The FDA on January 23 published a proposed smokeless tobacco (ST) regulation that would require a radical reduction in levels of N-nitrosonornicotine (NNN), a tobacco-specific nitrosamine. I documented (here) that the rule is based on erroneous calculations of ST risks; others have since raised additional concerns.
Scott Ballin, Health Policy Advisor to the University of Virginia’s Morven Dialogues, observes that the FDA ignored its statutory requirement, when setting product standards, to “invite appropriate participation though joint conferences, workshops, or other means, by informed persons representative of scientific, professional, industry, agricultural or consumer organizations who in the Secretary's judgment can make a significant contribution.”
Brian Fojtik, Senior Fellow at the Reason Foundation, notes (here) that the FDA invited participation from selected stakeholders: “Within hours of publication in the [Federal] Register, a comment was filed by a coalition of interest groups collaboratively (American Academy of Pediatrics, Cancer Action Network, American Heart Association, American Lung Association, Campaign for Tobacco Free Kids and Truth Initiative) . . . a reasonable person is left wondering how six large organizations could possibly have each reviewed a highly technical, 50-page rule, reached conclusions on the rule’s specific merits and crafted a collaborative response that all agreed to sign within hours of the rule’s publication in the Register. Even in the most forgiving of lights, the appearance is unseemly and should necessitate the withdrawal of the proposed rule.”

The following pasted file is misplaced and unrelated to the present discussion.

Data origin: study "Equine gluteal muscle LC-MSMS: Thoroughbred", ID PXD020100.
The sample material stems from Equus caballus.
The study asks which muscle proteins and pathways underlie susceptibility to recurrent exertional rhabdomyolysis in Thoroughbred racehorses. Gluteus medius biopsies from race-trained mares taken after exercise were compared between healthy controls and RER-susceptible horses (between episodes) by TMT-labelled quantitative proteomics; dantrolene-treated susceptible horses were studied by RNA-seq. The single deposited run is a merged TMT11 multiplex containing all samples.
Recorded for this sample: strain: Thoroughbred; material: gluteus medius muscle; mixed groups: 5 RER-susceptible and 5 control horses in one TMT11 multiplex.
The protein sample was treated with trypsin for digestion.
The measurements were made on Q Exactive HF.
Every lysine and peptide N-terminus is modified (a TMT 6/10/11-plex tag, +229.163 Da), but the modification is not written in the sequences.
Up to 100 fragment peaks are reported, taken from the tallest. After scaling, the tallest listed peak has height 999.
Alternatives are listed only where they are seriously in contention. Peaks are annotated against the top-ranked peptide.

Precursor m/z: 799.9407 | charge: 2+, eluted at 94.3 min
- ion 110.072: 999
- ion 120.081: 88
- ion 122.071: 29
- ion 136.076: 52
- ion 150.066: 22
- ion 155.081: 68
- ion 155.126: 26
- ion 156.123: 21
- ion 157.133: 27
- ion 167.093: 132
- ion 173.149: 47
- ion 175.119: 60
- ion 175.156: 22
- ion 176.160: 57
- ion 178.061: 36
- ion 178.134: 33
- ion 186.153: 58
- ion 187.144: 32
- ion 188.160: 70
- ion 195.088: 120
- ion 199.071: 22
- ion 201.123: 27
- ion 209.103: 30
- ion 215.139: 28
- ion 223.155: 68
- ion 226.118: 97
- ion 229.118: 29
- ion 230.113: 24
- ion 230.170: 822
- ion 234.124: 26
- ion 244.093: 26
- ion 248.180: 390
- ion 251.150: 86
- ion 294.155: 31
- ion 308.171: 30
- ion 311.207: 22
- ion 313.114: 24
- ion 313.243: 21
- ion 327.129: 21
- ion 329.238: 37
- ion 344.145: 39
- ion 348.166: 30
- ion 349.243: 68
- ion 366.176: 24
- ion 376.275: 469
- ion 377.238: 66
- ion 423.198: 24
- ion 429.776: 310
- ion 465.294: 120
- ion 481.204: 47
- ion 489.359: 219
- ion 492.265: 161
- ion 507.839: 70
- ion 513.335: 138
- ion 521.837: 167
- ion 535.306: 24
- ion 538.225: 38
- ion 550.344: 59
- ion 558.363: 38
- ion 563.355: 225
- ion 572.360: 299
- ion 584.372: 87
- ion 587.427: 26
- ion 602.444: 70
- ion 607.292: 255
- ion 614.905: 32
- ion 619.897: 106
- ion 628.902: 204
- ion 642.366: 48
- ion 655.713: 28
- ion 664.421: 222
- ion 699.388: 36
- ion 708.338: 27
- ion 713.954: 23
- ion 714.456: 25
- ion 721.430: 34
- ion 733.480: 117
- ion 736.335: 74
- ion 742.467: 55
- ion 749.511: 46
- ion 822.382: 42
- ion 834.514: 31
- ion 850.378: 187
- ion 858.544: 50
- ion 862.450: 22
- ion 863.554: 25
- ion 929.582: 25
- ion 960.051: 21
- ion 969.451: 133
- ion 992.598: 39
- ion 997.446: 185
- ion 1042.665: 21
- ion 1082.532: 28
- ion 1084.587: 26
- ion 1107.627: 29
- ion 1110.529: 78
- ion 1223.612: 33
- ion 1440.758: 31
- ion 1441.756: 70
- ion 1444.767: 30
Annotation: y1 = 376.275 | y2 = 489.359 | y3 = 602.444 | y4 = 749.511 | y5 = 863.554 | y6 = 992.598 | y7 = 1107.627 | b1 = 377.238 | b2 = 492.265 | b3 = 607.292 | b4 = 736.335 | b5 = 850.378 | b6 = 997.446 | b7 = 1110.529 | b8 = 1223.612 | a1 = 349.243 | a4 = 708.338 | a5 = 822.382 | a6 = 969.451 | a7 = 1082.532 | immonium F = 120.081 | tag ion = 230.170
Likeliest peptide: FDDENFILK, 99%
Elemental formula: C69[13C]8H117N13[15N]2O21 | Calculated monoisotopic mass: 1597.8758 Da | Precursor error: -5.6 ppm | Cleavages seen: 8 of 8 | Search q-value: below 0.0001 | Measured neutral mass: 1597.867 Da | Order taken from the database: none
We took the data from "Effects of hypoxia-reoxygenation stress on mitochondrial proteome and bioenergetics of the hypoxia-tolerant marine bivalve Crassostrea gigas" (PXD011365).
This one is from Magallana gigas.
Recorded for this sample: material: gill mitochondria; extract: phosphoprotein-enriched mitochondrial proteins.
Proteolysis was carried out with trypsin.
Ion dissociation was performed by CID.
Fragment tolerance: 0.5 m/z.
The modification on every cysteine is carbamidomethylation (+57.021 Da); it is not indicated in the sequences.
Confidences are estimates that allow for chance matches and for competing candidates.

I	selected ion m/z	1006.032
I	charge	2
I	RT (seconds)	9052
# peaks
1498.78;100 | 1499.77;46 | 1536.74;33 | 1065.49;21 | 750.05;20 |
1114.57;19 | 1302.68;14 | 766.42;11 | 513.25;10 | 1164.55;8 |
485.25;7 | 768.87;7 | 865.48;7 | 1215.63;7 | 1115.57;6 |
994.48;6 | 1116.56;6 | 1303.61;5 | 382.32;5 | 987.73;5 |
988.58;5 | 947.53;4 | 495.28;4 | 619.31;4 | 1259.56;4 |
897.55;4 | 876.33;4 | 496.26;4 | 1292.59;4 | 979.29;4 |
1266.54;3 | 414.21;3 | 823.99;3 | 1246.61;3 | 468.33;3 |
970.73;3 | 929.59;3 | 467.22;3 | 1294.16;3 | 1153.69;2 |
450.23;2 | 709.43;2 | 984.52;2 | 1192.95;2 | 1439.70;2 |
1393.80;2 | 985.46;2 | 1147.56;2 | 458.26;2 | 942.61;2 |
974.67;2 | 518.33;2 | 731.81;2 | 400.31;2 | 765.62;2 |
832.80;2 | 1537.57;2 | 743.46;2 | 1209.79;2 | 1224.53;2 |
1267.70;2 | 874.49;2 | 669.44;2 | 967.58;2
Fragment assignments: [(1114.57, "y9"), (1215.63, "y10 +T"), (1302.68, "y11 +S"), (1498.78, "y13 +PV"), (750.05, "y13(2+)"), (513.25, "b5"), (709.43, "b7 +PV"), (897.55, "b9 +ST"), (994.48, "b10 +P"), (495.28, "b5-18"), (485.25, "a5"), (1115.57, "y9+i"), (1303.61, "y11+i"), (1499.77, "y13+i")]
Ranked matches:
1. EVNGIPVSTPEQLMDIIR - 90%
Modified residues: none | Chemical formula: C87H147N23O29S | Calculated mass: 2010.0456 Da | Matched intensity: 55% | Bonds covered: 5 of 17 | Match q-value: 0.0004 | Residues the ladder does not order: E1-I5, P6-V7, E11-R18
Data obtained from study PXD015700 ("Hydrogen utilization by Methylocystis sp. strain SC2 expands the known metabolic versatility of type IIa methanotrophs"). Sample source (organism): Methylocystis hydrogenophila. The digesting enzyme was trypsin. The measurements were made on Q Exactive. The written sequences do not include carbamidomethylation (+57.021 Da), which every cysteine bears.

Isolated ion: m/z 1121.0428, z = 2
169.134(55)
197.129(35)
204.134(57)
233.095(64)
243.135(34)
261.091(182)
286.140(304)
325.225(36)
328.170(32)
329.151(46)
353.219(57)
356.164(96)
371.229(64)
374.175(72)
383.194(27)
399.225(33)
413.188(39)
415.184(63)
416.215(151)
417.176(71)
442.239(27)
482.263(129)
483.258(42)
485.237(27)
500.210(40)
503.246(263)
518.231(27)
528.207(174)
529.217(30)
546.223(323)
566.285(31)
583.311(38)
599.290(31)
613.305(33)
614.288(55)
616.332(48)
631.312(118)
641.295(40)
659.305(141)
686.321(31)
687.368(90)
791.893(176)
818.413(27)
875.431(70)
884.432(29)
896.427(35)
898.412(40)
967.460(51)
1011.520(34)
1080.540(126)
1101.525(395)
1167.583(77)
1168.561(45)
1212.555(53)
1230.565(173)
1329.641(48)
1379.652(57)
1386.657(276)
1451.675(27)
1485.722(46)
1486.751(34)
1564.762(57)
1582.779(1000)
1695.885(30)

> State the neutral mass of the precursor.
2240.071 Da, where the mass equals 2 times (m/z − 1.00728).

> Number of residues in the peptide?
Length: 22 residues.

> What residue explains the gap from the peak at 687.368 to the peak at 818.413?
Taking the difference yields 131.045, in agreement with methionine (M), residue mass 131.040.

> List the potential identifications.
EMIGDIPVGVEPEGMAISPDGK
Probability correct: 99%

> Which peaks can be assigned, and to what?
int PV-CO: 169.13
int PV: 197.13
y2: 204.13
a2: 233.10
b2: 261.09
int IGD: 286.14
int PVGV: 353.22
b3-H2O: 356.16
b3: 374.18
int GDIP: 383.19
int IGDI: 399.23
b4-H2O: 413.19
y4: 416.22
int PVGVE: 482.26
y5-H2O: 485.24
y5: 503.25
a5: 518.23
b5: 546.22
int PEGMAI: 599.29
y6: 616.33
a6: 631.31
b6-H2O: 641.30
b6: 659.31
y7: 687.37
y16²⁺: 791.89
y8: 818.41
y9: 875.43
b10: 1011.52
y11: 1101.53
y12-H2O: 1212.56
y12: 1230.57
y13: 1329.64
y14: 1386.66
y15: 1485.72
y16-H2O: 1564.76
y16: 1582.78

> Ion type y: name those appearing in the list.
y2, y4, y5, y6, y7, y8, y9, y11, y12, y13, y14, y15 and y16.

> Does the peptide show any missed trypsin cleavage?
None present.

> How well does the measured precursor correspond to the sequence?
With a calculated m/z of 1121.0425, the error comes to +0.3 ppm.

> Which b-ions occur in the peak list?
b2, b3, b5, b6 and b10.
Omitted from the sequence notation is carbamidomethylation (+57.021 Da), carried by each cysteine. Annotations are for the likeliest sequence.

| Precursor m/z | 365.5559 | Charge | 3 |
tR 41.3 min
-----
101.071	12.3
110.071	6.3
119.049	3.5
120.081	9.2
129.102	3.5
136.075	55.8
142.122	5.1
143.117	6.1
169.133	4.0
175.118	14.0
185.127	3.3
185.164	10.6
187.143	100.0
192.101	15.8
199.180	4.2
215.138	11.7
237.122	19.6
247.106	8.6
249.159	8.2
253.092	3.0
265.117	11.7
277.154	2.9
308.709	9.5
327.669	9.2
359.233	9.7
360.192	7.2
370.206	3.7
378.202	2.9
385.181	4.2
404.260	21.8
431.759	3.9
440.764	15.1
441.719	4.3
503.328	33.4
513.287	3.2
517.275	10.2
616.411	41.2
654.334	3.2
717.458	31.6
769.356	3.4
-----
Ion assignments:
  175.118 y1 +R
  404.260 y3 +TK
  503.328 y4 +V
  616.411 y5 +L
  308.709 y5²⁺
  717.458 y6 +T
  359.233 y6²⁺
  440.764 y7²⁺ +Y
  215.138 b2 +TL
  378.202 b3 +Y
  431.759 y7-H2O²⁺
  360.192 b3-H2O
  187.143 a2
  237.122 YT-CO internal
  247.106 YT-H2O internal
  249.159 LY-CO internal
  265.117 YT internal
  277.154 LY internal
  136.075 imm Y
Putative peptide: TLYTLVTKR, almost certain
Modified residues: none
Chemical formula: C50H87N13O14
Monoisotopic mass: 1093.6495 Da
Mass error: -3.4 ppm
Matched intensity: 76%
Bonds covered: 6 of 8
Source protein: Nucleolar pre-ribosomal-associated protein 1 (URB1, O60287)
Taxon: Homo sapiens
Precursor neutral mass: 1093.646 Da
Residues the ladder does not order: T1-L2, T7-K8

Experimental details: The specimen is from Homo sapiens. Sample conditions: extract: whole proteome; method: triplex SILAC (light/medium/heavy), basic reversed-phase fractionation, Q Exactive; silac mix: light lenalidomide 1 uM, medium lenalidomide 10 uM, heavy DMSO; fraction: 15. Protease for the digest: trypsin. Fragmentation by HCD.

Another major error in the FDA’s proposed rule-making process was identified by Altria in a March 3 comment submission. The agency filed a regulatory impact analysis (here) for the rule, estimating that 30% of moist snuff products currently meet the 1 ppm dry-weight limit (Table 3, panel A). However, FDA miscalculated the wet-weight to dry-weight conversion, invalidating the estimate.
Moist snuff is about 50% water; when it is dried, the level of any agent in the remaining tobacco will double. The FDA did the reverse, calculating that a product with 2 ppm NNN wet-weight would have 1 ppm dry weight. The correct conversion is 0.5 ppm wet-weight to 1.0 ppm dry weight. Almost no moist snuff products on the U.S. market are at 0.5 ppm wet weight.
Altria urged the FDA to withdraw the proposed rule because it “would fail to provide a scientifically valid formula for manufacturers to measure and maintain records of NNN levels on a dry weight basis in order to demonstrate compliance with the product standard.”